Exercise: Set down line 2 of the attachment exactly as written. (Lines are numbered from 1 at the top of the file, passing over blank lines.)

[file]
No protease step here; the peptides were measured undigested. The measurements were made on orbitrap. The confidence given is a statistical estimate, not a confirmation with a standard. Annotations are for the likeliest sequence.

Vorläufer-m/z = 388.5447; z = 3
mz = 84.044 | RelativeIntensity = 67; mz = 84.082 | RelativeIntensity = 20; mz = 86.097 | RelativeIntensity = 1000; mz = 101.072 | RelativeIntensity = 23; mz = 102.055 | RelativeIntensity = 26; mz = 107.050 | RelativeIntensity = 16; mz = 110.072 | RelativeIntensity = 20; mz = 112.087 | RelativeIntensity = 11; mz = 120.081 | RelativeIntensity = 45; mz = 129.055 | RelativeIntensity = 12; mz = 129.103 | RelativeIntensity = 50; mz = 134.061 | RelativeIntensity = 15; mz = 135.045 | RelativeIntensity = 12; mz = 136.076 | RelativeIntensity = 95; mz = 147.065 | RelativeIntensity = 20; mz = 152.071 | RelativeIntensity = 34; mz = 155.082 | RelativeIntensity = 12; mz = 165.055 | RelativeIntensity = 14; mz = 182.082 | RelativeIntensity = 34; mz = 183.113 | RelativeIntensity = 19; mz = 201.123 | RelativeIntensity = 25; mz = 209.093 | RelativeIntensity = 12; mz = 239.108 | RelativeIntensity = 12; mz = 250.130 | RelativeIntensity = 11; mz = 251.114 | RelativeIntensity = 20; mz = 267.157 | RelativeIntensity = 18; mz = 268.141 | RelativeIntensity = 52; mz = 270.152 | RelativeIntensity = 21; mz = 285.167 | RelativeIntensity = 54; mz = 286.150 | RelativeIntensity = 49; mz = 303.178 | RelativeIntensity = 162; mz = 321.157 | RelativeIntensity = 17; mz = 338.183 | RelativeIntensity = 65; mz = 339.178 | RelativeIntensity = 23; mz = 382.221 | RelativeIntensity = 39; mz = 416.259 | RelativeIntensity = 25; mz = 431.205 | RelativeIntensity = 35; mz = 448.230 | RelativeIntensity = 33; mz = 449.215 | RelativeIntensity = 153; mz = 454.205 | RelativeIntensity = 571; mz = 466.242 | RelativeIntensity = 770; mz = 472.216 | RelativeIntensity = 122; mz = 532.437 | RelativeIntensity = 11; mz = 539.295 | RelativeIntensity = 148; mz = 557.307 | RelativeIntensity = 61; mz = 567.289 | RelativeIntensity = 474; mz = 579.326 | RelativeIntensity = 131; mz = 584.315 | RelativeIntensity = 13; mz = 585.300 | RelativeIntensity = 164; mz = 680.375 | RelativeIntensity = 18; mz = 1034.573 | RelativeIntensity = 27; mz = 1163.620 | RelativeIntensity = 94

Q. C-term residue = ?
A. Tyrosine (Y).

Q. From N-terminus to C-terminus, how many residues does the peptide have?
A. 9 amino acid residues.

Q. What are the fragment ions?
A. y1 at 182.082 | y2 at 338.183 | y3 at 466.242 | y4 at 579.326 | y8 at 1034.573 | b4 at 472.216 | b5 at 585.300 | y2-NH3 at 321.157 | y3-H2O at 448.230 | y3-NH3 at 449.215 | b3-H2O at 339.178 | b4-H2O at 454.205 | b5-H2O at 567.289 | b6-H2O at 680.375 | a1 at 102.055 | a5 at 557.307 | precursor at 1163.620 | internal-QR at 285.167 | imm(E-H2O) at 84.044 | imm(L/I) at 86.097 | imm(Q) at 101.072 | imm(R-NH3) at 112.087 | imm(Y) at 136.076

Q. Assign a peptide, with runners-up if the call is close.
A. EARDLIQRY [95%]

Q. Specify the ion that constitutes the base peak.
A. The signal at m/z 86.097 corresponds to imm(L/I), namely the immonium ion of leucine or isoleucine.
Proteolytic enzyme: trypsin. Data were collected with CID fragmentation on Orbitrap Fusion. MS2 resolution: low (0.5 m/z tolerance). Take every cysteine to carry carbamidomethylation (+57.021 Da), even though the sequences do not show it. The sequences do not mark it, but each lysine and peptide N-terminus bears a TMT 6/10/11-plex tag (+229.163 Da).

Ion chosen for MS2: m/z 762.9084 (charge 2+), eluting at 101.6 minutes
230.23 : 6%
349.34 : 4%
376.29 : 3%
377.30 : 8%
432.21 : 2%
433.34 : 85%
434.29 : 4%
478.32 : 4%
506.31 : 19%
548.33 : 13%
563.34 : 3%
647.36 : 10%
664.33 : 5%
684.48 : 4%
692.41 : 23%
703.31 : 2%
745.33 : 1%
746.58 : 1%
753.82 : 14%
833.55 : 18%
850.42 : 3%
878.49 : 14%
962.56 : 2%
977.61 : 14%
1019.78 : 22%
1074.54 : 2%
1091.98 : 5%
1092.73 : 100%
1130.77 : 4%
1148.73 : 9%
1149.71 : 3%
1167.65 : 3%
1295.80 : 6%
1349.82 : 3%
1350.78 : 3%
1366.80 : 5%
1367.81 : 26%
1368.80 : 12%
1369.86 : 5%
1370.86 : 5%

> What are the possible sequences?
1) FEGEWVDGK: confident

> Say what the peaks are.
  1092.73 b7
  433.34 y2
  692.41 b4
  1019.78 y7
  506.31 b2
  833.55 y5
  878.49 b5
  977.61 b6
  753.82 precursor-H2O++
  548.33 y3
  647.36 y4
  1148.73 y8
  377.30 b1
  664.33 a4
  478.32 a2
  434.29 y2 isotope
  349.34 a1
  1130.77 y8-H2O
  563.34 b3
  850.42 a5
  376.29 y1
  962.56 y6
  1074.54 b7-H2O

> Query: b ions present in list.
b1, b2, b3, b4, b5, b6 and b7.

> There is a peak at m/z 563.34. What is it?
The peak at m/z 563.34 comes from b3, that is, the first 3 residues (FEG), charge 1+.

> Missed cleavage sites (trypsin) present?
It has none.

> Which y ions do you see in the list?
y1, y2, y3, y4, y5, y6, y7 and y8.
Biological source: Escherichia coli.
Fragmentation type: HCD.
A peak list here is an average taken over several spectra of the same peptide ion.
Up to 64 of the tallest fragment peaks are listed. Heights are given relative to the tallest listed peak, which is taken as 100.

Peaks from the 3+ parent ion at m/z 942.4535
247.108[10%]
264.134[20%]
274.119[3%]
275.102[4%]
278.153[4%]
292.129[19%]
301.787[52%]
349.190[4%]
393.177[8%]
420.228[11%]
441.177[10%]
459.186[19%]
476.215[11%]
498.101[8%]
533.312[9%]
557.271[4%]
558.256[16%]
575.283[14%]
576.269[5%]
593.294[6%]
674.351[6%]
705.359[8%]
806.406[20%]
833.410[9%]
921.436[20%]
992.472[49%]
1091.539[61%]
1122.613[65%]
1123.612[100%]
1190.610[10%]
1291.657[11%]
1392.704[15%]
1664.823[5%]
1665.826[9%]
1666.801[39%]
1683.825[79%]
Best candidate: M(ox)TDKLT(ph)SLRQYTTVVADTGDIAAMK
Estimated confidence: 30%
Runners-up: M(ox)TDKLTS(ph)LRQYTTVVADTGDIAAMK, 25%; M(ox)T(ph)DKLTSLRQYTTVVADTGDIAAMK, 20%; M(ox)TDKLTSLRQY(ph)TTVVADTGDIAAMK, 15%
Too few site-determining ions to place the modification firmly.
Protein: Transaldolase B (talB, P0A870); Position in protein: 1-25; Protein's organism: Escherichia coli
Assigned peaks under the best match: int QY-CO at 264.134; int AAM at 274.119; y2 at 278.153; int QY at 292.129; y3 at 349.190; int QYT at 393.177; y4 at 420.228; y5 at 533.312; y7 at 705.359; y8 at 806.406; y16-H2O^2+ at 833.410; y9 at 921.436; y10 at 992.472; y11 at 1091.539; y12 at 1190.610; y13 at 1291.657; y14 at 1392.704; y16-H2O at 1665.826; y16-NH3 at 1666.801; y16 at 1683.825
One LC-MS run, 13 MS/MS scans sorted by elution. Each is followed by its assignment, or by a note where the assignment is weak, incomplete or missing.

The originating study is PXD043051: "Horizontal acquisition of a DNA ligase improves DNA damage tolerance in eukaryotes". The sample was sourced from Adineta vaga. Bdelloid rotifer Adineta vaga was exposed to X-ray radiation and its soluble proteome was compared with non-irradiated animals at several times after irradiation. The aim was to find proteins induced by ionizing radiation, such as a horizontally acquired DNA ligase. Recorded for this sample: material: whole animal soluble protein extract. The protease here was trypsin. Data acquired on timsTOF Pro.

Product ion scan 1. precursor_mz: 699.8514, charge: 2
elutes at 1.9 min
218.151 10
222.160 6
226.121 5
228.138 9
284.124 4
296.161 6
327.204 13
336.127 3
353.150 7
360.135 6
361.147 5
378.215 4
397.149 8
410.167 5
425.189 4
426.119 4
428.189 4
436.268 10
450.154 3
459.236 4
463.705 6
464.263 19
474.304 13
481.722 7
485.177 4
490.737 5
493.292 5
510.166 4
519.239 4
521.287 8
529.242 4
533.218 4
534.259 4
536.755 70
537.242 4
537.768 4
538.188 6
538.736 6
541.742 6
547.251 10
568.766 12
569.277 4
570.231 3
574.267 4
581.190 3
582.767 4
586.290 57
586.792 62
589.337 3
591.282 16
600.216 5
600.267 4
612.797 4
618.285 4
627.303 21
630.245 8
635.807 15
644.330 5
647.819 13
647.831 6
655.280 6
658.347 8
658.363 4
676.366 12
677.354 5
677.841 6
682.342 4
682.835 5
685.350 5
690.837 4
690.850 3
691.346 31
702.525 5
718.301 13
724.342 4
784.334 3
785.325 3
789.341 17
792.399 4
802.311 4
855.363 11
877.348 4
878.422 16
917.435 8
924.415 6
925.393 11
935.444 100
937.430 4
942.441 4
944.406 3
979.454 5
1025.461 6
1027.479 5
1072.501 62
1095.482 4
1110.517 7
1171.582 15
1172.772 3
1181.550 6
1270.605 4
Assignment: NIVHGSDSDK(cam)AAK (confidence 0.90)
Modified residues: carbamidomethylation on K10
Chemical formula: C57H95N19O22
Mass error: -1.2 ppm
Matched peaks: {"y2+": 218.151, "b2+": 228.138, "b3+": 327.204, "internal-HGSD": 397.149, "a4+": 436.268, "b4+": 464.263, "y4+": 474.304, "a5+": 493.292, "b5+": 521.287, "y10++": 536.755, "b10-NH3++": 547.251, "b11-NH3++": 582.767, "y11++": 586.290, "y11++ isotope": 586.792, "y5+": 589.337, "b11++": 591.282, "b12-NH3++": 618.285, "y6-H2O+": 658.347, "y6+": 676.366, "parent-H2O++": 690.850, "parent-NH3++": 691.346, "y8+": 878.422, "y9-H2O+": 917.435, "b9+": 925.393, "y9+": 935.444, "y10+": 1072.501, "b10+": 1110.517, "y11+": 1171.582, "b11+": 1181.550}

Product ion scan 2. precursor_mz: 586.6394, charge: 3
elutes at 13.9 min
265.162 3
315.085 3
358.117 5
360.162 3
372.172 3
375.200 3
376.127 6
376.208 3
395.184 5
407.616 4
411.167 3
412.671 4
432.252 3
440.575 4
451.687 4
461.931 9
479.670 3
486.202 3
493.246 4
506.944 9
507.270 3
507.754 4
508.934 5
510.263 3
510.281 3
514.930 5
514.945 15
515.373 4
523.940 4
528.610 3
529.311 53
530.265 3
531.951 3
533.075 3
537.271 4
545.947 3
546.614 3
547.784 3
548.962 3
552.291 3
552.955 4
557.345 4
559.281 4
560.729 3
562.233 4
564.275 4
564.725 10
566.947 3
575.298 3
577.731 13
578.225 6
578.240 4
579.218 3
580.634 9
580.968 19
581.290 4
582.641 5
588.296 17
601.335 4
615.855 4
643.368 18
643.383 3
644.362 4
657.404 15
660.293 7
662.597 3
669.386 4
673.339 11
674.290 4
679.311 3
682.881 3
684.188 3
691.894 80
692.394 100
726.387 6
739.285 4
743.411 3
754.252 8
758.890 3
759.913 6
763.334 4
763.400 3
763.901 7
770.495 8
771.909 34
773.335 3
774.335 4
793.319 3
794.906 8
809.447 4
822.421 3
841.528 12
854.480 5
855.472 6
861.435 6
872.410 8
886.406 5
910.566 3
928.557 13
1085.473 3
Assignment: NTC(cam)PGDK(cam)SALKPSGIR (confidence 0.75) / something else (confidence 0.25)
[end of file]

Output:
Vorläufer-m/z = 388.5447; z = 3